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Parshat Miketz – Shabbat Hanukkah (Zechariah 2:14-4:7)

Haftarah Parshat Miketz – Shabbat Hanukkah (Zechariah 2:14-4:7)
Rosh Hodesh
December 12, 2015 / 30 Kislev 5776

Zechariah lived during a period of Jewish history which was both precarious and promising. It was promising because the Jews who had been exiled to Babylonia had been permitted to return to their homeland in Judea; precarious because their homeland had yet to be totally rebuilt and Judea was still dominated by a foreign power. In consequence, the people of Judea were forced to live in incredible insecurity, with many unknowns.

God often communicated with Zechariah in visions, many of which were inscrutable. Among these visions was the famous vision of the gold Menorah: “The angel who talked with me came back and woke me as a man wakened from sleep. He said to me: ‘What do you see?’ And I answered: ‘I see a menorah all of gold, with a bowl above it…’ I, in turn, asked the angel who talked with me: ‘What do those things mean, my lord?’ ‘Do you not know what these things mean?’ asked the angel who talked with me. And I said: ‘No, my lord.’” (4:1-5)

How are we to understand Zechariah’s inability to understand this fantastic vision – a vision which from the Jewish point of view could only indicate good things? Rabbi Joseph Soloveitchik (US, 20th century) attributes his inability to comprehend this vision to the precarious situation in which he and his fellow Jews lived. The redemption was on their doorstep but they could not see it because of the upheaval which accompanied it. It stared them in the face but they could not see it.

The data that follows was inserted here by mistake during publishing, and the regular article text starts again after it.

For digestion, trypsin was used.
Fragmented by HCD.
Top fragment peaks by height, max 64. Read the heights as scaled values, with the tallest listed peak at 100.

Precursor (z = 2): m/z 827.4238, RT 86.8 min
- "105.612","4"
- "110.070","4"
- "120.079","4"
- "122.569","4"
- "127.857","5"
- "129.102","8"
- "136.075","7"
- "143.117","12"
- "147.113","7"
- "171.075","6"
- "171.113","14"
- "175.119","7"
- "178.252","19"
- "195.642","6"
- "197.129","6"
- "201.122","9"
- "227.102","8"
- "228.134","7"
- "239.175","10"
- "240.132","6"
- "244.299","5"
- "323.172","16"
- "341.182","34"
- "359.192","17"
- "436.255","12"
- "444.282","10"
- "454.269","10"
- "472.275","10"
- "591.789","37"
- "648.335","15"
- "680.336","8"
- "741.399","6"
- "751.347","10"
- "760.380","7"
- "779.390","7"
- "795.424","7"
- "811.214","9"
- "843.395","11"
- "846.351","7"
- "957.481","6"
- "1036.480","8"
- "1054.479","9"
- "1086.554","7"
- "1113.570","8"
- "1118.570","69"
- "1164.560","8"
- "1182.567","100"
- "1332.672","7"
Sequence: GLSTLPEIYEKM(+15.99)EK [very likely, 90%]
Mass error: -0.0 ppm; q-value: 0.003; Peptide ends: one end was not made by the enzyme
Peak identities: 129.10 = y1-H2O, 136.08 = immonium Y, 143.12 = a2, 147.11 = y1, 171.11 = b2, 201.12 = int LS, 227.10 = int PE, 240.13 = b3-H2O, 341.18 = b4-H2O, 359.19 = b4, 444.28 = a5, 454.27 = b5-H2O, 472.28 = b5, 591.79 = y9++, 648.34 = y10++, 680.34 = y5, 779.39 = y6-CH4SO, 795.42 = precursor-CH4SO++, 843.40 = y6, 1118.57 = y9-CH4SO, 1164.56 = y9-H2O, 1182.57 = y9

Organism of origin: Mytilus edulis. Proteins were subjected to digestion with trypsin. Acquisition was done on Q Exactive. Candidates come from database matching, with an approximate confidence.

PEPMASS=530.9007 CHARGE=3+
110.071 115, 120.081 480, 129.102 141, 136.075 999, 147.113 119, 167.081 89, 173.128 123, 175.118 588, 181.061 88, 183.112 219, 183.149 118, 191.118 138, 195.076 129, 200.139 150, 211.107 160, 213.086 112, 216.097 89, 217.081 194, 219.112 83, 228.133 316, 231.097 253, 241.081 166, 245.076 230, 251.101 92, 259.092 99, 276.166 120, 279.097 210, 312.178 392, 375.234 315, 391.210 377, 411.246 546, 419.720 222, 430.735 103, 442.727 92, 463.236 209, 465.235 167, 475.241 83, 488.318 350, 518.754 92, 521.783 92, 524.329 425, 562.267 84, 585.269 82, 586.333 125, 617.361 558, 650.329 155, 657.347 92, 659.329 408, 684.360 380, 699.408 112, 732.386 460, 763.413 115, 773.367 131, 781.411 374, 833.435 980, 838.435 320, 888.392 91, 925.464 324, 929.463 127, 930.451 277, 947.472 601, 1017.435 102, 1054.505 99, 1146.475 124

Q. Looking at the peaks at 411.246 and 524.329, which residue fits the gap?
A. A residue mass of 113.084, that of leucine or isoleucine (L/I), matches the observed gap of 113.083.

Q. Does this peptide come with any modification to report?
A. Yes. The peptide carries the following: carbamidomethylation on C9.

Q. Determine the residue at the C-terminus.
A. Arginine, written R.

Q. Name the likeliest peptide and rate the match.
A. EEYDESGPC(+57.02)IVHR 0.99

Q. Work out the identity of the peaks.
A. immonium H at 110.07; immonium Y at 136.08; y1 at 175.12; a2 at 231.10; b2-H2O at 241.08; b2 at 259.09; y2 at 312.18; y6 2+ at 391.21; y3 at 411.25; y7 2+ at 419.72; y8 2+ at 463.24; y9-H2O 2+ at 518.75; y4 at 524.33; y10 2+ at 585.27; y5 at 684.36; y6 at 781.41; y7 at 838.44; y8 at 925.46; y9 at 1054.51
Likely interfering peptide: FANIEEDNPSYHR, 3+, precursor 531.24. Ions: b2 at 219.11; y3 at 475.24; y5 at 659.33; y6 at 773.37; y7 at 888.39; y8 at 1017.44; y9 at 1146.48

This is what made the angel’s response so poignant: “Then he explained to me the following: This is the word of the Lord to Zerubbabel: ‘Not by might, nor by power, but by My spirit, said the Lord of Hosts.” (4:6) The intent of the angel was to raise the morale of those who were in doubt. He reminded them that the Menorah symbolized their redemption and its light meant that God was with them in their endeavor. This vision, then, was intended to give them strength in their adversity.(See Days of Deliverance, pp. 139-40)

It is easy to sink into despair when the going gets difficult; when the project does not seem to measure up to expectations. The faithless way is to scorn the project and be a naysayer. God asks us to be inspired by His spirit; not to lose courage or strength and continue to struggle for the redemption to occur. These words are no less true today than they were in the time of Zechariah and in the days of the Maccabees.

About This Commentary

This study piece is offered as a service of the United Synagogue Conservative Yeshiva. It is prepared by Rabbi Mordechai (Mitchell) Silverstein, senior lecturer in  Talmud and Midrash at the Conservative Yeshiva.  He is a graduate of the Jewish Theological Seminary of America.

The United Synagogue Conservative Yeshiva in Jerusalem offers students of all backgrounds the skills for studying Jewish texts. We are a vibrant, open-minded egalitarian community of committed Jews who learn, practise and grow together. Our goal is to provide students the ability and desire to continue Jewish learning and practice throughout their lives.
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